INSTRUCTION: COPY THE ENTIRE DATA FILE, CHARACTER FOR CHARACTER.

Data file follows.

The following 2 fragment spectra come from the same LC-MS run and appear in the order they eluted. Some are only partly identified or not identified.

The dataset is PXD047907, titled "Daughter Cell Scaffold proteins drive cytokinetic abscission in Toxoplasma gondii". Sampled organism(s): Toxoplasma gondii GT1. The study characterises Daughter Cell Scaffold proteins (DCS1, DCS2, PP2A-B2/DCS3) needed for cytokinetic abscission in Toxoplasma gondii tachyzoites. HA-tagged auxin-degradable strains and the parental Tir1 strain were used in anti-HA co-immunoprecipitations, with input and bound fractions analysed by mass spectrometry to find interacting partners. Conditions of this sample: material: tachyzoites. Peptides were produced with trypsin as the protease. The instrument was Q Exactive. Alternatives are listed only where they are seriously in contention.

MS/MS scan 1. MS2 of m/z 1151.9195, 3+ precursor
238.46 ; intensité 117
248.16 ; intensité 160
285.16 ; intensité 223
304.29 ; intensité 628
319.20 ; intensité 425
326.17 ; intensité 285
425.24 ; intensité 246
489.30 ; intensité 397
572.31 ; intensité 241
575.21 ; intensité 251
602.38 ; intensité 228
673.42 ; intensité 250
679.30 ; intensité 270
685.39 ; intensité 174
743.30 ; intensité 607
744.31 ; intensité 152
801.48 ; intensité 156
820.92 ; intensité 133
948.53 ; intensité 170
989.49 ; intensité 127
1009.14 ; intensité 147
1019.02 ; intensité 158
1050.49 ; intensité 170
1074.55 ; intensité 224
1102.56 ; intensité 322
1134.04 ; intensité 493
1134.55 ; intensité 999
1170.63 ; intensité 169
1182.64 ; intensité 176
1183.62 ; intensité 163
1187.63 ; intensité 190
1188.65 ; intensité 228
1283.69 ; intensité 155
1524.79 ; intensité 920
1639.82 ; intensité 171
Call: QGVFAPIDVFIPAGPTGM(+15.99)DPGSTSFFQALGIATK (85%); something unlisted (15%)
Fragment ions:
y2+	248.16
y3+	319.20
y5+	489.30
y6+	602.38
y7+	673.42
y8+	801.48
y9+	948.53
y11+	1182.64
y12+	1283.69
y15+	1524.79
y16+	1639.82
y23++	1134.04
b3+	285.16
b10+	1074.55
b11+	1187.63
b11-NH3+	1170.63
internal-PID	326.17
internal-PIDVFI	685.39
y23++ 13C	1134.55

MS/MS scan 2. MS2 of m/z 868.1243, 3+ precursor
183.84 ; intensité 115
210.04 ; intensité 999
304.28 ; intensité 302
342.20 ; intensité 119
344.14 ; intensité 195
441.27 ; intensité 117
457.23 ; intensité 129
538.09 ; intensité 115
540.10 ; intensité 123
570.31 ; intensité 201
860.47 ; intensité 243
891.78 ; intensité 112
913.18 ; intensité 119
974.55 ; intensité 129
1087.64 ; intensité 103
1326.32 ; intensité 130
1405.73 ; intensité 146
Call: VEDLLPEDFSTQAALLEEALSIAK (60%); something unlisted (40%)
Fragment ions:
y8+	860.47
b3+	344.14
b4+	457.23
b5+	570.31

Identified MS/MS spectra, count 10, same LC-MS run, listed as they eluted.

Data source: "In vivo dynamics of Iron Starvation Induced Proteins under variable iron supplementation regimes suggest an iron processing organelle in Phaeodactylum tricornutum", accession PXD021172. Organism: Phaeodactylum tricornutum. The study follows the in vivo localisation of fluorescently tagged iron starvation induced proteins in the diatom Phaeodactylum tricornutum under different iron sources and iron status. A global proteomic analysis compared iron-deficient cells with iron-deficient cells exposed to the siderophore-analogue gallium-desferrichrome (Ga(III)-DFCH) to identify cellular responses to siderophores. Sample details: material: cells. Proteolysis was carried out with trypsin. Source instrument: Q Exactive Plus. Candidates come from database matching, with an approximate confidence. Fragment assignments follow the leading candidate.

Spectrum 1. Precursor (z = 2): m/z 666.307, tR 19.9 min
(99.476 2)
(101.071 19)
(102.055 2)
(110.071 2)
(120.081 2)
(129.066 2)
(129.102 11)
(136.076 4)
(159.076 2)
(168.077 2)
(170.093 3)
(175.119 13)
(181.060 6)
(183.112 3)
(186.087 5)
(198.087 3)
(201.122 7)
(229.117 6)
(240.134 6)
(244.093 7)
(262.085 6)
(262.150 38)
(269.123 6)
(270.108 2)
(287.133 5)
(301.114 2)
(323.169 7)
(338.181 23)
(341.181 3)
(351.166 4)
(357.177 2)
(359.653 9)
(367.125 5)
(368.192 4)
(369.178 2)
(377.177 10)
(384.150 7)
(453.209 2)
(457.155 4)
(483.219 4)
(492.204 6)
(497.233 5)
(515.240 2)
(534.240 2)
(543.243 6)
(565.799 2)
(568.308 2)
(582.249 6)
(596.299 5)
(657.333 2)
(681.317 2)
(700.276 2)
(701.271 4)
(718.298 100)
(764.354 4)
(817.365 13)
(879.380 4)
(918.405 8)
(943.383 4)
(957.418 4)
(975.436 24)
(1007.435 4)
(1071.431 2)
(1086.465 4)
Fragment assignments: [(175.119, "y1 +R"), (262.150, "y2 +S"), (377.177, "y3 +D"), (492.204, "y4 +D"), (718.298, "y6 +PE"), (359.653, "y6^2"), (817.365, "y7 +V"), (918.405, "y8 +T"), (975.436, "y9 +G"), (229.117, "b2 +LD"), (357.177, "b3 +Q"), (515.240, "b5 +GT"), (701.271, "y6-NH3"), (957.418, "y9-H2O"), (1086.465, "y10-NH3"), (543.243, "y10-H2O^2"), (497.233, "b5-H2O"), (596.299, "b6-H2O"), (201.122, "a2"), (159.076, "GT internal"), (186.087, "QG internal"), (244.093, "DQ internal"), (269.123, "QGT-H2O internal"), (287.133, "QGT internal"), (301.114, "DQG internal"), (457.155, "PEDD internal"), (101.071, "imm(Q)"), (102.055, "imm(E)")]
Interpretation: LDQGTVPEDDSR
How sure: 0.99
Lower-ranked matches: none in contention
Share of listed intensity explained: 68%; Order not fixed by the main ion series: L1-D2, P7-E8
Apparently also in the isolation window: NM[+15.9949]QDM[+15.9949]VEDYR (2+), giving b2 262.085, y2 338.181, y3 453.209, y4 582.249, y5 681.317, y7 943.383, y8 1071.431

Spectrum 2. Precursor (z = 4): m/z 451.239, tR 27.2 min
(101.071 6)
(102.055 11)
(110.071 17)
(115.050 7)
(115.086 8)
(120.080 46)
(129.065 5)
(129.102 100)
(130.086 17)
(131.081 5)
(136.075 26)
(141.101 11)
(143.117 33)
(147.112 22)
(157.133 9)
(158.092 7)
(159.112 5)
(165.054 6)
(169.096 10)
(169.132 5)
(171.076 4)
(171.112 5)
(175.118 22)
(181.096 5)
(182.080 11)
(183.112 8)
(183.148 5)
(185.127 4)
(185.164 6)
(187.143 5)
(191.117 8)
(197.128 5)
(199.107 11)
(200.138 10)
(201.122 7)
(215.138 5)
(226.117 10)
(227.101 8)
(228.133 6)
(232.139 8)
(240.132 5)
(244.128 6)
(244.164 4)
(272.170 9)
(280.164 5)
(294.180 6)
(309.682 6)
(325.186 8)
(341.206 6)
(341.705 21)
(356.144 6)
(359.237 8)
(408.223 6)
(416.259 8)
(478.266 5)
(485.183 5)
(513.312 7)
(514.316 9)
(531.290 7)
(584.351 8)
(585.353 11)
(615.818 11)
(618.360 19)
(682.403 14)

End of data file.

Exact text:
The following 2 fragment spectra come from the same LC-MS run and appear in the order they eluted. Some are only partly identified or not identified.

The dataset is PXD047907, titled "Daughter Cell Scaffold proteins drive cytokinetic abscission in Toxoplasma gondii". Sampled organism(s): Toxoplasma gondii GT1. The study characterises Daughter Cell Scaffold proteins (DCS1, DCS2, PP2A-B2/DCS3) needed for cytokinetic abscission in Toxoplasma gondii tachyzoites. HA-tagged auxin-degradable strains and the parental Tir1 strain were used in anti-HA co-immunoprecipitations, with input and bound fractions analysed by mass spectrometry to find interacting partners. Conditions of this sample: material: tachyzoites. Peptides were produced with trypsin as the protease. The instrument was Q Exactive. Alternatives are listed only where they are seriously in contention.

MS/MS scan 1. MS2 of m/z 1151.9195, 3+ precursor
238.46 ; intensité 117
248.16 ; intensité 160
285.16 ; intensité 223
304.29 ; intensité 628
319.20 ; intensité 425
326.17 ; intensité 285
425.24 ; intensité 246
489.30 ; intensité 397
572.31 ; intensité 241
575.21 ; intensité 251
602.38 ; intensité 228
673.42 ; intensité 250
679.30 ; intensité 270
685.39 ; intensité 174
743.30 ; intensité 607
744.31 ; intensité 152
801.48 ; intensité 156
820.92 ; intensité 133
948.53 ; intensité 170
989.49 ; intensité 127
1009.14 ; intensité 147
1019.02 ; intensité 158
1050.49 ; intensité 170
1074.55 ; intensité 224
1102.56 ; intensité 322
1134.04 ; intensité 493
1134.55 ; intensité 999
1170.63 ; intensité 169
1182.64 ; intensité 176
1183.62 ; intensité 163
1187.63 ; intensité 190
1188.65 ; intensité 228
1283.69 ; intensité 155
1524.79 ; intensité 920
1639.82 ; intensité 171
Call: QGVFAPIDVFIPAGPTGM(+15.99)DPGSTSFFQALGIATK (85%); something unlisted (15%)
Fragment ions:
y2+	248.16
y3+	319.20
y5+	489.30
y6+	602.38
y7+	673.42
y8+	801.48
y9+	948.53
y11+	1182.64
y12+	1283.69
y15+	1524.79
y16+	1639.82
y23++	1134.04
b3+	285.16
b10+	1074.55
b11+	1187.63
b11-NH3+	1170.63
internal-PID	326.17
internal-PIDVFI	685.39
y23++ 13C	1134.55

MS/MS scan 2. MS2 of m/z 868.1243, 3+ precursor
183.84 ; intensité 115
210.04 ; intensité 999
304.28 ; intensité 302
342.20 ; intensité 119
344.14 ; intensité 195
441.27 ; intensité 117
457.23 ; intensité 129
538.09 ; intensité 115
540.10 ; intensité 123
570.31 ; intensité 201
860.47 ; intensité 243
891.78 ; intensité 112
913.18 ; intensité 119
974.55 ; intensité 129
1087.64 ; intensité 103
1326.32 ; intensité 130
1405.73 ; intensité 146
Call: VEDLLPEDFSTQAALLEEALSIAK (60%); something unlisted (40%)
Fragment ions:
y8+	860.47
b3+	344.14
b4+	457.23
b5+	570.31

Identified MS/MS spectra, count 10, same LC-MS run, listed as they eluted.

Data source: "In vivo dynamics of Iron Starvation Induced Proteins under variable iron supplementation regimes suggest an iron processing organelle in Phaeodactylum tricornutum", accession PXD021172. Organism: Phaeodactylum tricornutum. The study follows the in vivo localisation of fluorescently tagged iron starvation induced proteins in the diatom Phaeodactylum tricornutum under different iron sources and iron status. A global proteomic analysis compared iron-deficient cells with iron-deficient cells exposed to the siderophore-analogue gallium-desferrichrome (Ga(III)-DFCH) to identify cellular responses to siderophores. Sample details: material: cells. Proteolysis was carried out with trypsin. Source instrument: Q Exactive Plus. Candidates come from database matching, with an approximate confidence. Fragment assignments follow the leading candidate.

Spectrum 1. Precursor (z = 2): m/z 666.307, tR 19.9 min
(99.476 2)
(101.071 19)
(102.055 2)
(110.071 2)
(120.081 2)
(129.066 2)
(129.102 11)
(136.076 4)
(159.076 2)
(168.077 2)
(170.093 3)
(175.119 13)
(181.060 6)
(183.112 3)
(186.087 5)
(198.087 3)
(201.122 7)
(229.117 6)
(240.134 6)
(244.093 7)
(262.085 6)
(262.150 38)
(269.123 6)
(270.108 2)
(287.133 5)
(301.114 2)
(323.169 7)
(338.181 23)
(341.181 3)
(351.166 4)
(357.177 2)
(359.653 9)
(367.125 5)
(368.192 4)
(369.178 2)
(377.177 10)
(384.150 7)
(453.209 2)
(457.155 4)
(483.219 4)
(492.204 6)
(497.233 5)
(515.240 2)
(534.240 2)
(543.243 6)
(565.799 2)
(568.308 2)
(582.249 6)
(596.299 5)
(657.333 2)
(681.317 2)
(700.276 2)
(701.271 4)
(718.298 100)
(764.354 4)
(817.365 13)
(879.380 4)
(918.405 8)
(943.383 4)
(957.418 4)
(975.436 24)
(1007.435 4)
(1071.431 2)
(1086.465 4)
Fragment assignments: [(175.119, "y1 +R"), (262.150, "y2 +S"), (377.177, "y3 +D"), (492.204, "y4 +D"), (718.298, "y6 +PE"), (359.653, "y6^2"), (817.365, "y7 +V"), (918.405, "y8 +T"), (975.436, "y9 +G"), (229.117, "b2 +LD"), (357.177, "b3 +Q"), (515.240, "b5 +GT"), (701.271, "y6-NH3"), (957.418, "y9-H2O"), (1086.465, "y10-NH3"), (543.243, "y10-H2O^2"), (497.233, "b5-H2O"), (596.299, "b6-H2O"), (201.122, "a2"), (159.076, "GT internal"), (186.087, "QG internal"), (244.093, "DQ internal"), (269.123, "QGT-H2O internal"), (287.133, "QGT internal"), (301.114, "DQG internal"), (457.155, "PEDD internal"), (101.071, "imm(Q)"), (102.055, "imm(E)")]
Interpretation: LDQGTVPEDDSR
How sure: 0.99
Lower-ranked matches: none in contention
Share of listed intensity explained: 68%; Order not fixed by the main ion series: L1-D2, P7-E8
Apparently also in the isolation window: NM[+15.9949]QDM[+15.9949]VEDYR (2+), giving b2 262.085, y2 338.181, y3 453.209, y4 582.249, y5 681.317, y7 943.383, y8 1071.431

Spectrum 2. Precursor (z = 4): m/z 451.239, tR 27.2 min
(101.071 6)
(102.055 11)
(110.071 17)
(115.050 7)
(115.086 8)
(120.080 46)
(129.065 5)
(129.102 100)
(130.086 17)
(131.081 5)
(136.075 26)
(141.101 11)
(143.117 33)
(147.112 22)
(157.133 9)
(158.092 7)
(159.112 5)
(165.054 6)
(169.096 10)
(169.132 5)
(171.076 4)
(171.112 5)
(175.118 22)
(181.096 5)
(182.080 11)
(183.112 8)
(183.148 5)
(185.127 4)
(185.164 6)
(187.143 5)
(191.117 8)
(197.128 5)
(199.107 11)
(200.138 10)
(201.122 7)
(215.138 5)
(226.117 10)
(227.101 8)
(228.133 6)
(232.139 8)
(240.132 5)
(244.128 6)
(244.164 4)
(272.170 9)
(280.164 5)
(294.180 6)
(309.682 6)
(325.186 8)
(341.206 6)
(341.705 21)
(356.144 6)
(359.237 8)
(408.223 6)
(416.259 8)
(478.266 5)
(485.183 5)
(513.312 7)
(514.316 9)
(531.290 7)
(584.351 8)
(585.353 11)
(615.818 11)
(618.360 19)
(682.403 14)